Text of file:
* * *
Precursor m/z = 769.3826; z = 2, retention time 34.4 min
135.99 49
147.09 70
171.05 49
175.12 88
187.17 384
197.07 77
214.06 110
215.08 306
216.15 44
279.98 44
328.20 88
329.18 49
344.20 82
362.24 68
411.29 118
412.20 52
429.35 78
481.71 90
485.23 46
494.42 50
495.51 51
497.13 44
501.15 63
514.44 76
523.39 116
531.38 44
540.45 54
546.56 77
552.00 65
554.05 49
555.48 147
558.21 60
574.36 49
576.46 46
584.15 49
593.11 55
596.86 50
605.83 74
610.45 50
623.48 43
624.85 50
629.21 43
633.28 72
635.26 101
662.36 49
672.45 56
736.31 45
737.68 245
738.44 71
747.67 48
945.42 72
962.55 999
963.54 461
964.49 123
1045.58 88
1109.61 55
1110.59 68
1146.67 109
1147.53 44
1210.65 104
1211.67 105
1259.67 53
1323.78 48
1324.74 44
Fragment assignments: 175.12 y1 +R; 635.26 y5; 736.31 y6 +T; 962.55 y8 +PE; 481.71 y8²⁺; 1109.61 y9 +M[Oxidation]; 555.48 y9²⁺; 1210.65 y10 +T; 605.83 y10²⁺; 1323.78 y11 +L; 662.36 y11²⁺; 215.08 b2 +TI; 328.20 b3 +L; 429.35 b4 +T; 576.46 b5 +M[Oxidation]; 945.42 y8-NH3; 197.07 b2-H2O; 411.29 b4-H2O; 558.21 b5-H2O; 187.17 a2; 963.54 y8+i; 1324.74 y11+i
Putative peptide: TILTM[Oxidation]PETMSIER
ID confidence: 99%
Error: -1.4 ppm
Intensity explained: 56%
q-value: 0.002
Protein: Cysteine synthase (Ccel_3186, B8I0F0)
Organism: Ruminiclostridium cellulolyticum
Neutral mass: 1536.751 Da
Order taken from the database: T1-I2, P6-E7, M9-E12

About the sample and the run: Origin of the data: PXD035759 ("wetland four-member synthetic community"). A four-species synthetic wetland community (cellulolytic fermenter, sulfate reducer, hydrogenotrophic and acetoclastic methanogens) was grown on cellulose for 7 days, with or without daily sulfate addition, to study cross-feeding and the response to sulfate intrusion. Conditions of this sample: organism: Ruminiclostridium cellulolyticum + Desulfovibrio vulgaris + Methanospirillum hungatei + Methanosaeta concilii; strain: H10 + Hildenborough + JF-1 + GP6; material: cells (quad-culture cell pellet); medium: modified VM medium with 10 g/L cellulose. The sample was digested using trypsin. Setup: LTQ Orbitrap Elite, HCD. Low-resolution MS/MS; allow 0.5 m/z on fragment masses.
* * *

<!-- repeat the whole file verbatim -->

Precursor m/z = 769.3826; z = 2, retention time 34.4 min
135.99 49
147.09 70
171.05 49
175.12 88
187.17 384
197.07 77
214.06 110
215.08 306
216.15 44
279.98 44
328.20 88
329.18 49
344.20 82
362.24 68
411.29 118
412.20 52
429.35 78
481.71 90
485.23 46
494.42 50
495.51 51
497.13 44
501.15 63
514.44 76
523.39 116
531.38 44
540.45 54
546.56 77
552.00 65
554.05 49
555.48 147
558.21 60
574.36 49
576.46 46
584.15 49
593.11 55
596.86 50
605.83 74
610.45 50
623.48 43
624.85 50
629.21 43
633.28 72
635.26 101
662.36 49
672.45 56
736.31 45
737.68 245
738.44 71
747.67 48
945.42 72
962.55 999
963.54 461
964.49 123
1045.58 88
1109.61 55
1110.59 68
1146.67 109
1147.53 44
1210.65 104
1211.67 105
1259.67 53
1323.78 48
1324.74 44
Fragment assignments: 175.12 y1 +R; 635.26 y5; 736.31 y6 +T; 962.55 y8 +PE; 481.71 y8²⁺; 1109.61 y9 +M[Oxidation]; 555.48 y9²⁺; 1210.65 y10 +T; 605.83 y10²⁺; 1323.78 y11 +L; 662.36 y11²⁺; 215.08 b2 +TI; 328.20 b3 +L; 429.35 b4 +T; 576.46 b5 +M[Oxidation]; 945.42 y8-NH3; 197.07 b2-H2O; 411.29 b4-H2O; 558.21 b5-H2O; 187.17 a2; 963.54 y8+i; 1324.74 y11+i
Putative peptide: TILTM[Oxidation]PETMSIER
ID confidence: 99%
Error: -1.4 ppm
Intensity explained: 56%
q-value: 0.002
Protein: Cysteine synthase (Ccel_3186, B8I0F0)
Organism: Ruminiclostridium cellulolyticum
Neutral mass: 1536.751 Da
Order taken from the database: T1-I2, P6-E7, M9-E12

About the sample and the run: Origin of the data: PXD035759 ("wetland four-member synthetic community"). A four-species synthetic wetland community (cellulolytic fermenter, sulfate reducer, hydrogenotrophic and acetoclastic methanogens) was grown on cellulose for 7 days, with or without daily sulfate addition, to study cross-feeding and the response to sulfate intrusion. Conditions of this sample: organism: Ruminiclostridium cellulolyticum + Desulfovibrio vulgaris + Methanospirillum hungatei + Methanosaeta concilii; strain: H10 + Hildenborough + JF-1 + GP6; material: cells (quad-culture cell pellet); medium: modified VM medium with 10 g/L cellulose. The sample was digested using trypsin. Setup: LTQ Orbitrap Elite, HCD. Low-resolution MS/MS; allow 0.5 m/z on fragment masses.